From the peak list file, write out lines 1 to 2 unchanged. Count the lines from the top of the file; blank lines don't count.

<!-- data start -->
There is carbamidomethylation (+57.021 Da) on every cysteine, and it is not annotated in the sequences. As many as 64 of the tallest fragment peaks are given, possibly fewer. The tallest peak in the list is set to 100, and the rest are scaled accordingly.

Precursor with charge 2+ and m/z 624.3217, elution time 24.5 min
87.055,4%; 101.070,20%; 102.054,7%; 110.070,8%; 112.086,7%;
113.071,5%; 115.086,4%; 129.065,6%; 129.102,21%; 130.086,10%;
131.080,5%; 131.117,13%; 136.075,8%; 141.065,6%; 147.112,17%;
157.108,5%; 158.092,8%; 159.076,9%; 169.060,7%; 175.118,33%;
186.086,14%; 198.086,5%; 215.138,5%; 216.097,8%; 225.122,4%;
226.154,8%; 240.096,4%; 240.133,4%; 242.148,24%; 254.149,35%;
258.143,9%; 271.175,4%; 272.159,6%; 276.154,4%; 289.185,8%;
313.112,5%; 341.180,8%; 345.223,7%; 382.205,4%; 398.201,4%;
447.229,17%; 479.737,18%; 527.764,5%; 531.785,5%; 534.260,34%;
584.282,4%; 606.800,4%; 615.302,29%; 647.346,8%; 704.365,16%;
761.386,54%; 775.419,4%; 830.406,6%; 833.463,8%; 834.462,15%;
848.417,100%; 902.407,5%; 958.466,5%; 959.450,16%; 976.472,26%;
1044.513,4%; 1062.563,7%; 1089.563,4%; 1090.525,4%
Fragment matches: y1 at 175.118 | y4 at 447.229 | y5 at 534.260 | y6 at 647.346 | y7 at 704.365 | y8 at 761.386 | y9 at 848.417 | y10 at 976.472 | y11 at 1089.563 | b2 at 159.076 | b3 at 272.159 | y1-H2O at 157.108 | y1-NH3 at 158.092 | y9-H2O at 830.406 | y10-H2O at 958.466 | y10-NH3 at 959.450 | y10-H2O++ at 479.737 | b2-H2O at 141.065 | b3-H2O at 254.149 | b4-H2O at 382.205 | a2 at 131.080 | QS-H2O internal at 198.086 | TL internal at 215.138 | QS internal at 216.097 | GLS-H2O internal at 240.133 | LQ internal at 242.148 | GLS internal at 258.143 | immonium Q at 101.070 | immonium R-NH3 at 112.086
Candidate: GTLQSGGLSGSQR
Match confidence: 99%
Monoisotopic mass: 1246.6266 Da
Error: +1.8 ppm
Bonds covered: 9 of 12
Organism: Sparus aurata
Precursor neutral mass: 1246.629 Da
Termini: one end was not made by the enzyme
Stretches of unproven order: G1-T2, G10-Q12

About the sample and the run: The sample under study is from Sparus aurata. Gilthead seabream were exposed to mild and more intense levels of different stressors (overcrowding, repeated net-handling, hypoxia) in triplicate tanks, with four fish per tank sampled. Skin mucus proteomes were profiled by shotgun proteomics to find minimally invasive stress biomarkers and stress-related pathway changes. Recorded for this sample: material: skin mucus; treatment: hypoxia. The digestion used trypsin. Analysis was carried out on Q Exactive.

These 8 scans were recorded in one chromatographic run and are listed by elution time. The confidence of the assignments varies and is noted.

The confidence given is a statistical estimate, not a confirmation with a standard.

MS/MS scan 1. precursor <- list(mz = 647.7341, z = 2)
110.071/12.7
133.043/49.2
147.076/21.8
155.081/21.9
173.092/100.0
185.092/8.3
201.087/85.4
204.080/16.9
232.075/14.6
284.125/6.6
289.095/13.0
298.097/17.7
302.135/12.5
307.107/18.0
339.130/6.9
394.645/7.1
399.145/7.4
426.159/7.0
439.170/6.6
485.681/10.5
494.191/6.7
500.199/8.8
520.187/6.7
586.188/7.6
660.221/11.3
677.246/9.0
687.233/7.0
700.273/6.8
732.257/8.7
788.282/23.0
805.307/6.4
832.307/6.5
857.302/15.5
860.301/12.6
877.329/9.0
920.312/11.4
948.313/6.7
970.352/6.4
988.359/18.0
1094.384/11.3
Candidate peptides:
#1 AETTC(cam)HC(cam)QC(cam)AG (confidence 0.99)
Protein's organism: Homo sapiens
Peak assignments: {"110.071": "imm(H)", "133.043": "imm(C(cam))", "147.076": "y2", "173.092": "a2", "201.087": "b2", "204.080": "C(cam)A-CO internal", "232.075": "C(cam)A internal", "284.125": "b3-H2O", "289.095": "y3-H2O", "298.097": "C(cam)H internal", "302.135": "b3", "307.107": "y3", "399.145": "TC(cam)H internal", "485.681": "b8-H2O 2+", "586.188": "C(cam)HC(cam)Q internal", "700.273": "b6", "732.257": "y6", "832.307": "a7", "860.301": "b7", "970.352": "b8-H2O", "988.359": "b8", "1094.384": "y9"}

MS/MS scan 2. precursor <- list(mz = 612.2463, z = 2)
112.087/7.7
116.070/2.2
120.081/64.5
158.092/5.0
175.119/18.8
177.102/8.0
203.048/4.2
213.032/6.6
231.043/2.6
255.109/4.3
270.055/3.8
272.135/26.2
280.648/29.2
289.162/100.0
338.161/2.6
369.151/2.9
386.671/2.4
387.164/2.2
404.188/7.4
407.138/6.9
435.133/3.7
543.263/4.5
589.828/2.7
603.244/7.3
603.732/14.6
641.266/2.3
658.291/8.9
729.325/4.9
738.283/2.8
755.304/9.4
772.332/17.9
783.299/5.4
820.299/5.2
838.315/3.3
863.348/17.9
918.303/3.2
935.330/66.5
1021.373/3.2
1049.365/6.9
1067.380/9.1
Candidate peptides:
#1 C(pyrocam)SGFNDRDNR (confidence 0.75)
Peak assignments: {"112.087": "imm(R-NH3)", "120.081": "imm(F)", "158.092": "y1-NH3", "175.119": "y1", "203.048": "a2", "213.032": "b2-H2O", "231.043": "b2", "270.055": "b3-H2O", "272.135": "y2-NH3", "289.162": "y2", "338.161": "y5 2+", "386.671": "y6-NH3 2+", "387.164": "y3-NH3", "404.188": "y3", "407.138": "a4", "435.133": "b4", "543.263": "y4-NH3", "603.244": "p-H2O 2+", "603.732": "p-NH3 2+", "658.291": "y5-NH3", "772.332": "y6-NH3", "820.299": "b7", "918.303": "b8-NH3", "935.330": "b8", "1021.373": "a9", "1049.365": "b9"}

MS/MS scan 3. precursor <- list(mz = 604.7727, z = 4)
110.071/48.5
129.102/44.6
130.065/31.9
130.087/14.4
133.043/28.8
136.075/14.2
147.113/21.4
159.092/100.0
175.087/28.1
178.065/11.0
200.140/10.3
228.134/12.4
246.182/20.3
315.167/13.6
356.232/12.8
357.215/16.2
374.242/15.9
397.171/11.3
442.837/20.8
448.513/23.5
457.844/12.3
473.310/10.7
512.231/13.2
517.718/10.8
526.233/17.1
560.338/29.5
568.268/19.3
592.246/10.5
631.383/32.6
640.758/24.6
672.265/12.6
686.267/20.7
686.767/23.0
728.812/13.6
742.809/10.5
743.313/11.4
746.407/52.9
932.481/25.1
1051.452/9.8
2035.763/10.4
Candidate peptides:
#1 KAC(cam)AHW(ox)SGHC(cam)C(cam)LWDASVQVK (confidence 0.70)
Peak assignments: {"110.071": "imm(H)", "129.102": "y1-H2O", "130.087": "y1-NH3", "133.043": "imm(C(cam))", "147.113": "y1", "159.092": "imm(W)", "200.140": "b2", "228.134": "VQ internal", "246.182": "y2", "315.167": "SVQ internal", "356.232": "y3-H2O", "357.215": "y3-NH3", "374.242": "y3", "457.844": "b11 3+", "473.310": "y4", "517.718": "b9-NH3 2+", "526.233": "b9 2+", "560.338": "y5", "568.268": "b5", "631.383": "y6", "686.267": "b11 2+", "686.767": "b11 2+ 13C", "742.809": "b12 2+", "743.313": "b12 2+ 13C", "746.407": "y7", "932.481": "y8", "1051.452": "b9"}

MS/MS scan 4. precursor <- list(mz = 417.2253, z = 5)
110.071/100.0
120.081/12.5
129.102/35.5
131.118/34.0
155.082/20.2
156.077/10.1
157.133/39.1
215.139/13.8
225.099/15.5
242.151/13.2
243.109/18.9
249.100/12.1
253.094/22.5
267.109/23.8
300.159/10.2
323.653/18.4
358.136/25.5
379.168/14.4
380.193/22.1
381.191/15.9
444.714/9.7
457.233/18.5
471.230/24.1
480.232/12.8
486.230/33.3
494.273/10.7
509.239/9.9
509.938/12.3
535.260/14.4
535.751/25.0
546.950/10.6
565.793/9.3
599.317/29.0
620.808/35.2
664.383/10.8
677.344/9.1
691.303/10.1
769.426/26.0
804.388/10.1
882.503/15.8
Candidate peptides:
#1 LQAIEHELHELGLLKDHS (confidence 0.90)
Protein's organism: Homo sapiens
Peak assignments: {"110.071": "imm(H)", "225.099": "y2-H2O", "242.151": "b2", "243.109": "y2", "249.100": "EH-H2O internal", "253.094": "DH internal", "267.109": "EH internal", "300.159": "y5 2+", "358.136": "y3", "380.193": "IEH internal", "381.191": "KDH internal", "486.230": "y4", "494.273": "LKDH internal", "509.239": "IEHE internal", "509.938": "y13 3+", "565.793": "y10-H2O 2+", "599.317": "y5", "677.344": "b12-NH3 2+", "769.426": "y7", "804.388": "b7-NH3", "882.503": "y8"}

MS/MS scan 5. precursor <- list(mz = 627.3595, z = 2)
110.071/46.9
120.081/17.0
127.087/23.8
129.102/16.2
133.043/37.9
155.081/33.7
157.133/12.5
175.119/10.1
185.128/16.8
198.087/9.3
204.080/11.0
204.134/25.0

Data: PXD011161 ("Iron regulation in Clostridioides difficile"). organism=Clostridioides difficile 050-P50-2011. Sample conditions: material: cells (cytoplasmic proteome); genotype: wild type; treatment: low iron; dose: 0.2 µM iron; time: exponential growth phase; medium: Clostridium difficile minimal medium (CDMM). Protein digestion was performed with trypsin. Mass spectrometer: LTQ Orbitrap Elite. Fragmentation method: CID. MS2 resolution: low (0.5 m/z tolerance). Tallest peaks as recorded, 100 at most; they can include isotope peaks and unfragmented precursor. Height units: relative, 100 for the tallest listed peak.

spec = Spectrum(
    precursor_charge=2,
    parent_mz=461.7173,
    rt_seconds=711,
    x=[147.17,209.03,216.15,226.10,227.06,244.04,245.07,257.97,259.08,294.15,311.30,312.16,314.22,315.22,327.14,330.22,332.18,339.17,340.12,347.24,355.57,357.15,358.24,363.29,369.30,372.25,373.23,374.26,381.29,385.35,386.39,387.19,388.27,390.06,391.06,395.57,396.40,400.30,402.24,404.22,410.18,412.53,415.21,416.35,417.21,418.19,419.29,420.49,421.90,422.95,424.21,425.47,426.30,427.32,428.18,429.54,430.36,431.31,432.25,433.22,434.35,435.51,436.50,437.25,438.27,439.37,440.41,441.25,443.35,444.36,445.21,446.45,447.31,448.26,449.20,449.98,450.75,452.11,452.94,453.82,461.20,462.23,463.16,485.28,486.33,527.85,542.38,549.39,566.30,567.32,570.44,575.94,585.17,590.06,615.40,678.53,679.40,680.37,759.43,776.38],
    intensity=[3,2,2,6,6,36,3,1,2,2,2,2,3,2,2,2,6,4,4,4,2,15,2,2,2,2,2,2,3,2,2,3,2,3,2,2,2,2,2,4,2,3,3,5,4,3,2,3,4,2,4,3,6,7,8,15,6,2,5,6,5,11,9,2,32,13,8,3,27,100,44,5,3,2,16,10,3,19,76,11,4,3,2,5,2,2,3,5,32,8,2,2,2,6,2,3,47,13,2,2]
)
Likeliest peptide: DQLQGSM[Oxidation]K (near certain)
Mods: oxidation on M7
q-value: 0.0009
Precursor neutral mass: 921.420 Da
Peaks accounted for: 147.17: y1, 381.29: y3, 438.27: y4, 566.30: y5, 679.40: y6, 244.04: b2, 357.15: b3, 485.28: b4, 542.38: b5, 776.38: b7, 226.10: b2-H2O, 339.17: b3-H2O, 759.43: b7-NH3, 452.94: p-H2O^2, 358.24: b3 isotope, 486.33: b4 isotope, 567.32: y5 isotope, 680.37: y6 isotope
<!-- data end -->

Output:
There is carbamidomethylation (+57.021 Da) on every cysteine, and it is not annotated in the sequences. As many as 64 of the tallest fragment peaks are given, possibly fewer. The tallest peak in the list is set to 100, and the rest are scaled accordingly.

Precursor with charge 2+ and m/z 624.3217, elution time 24.5 min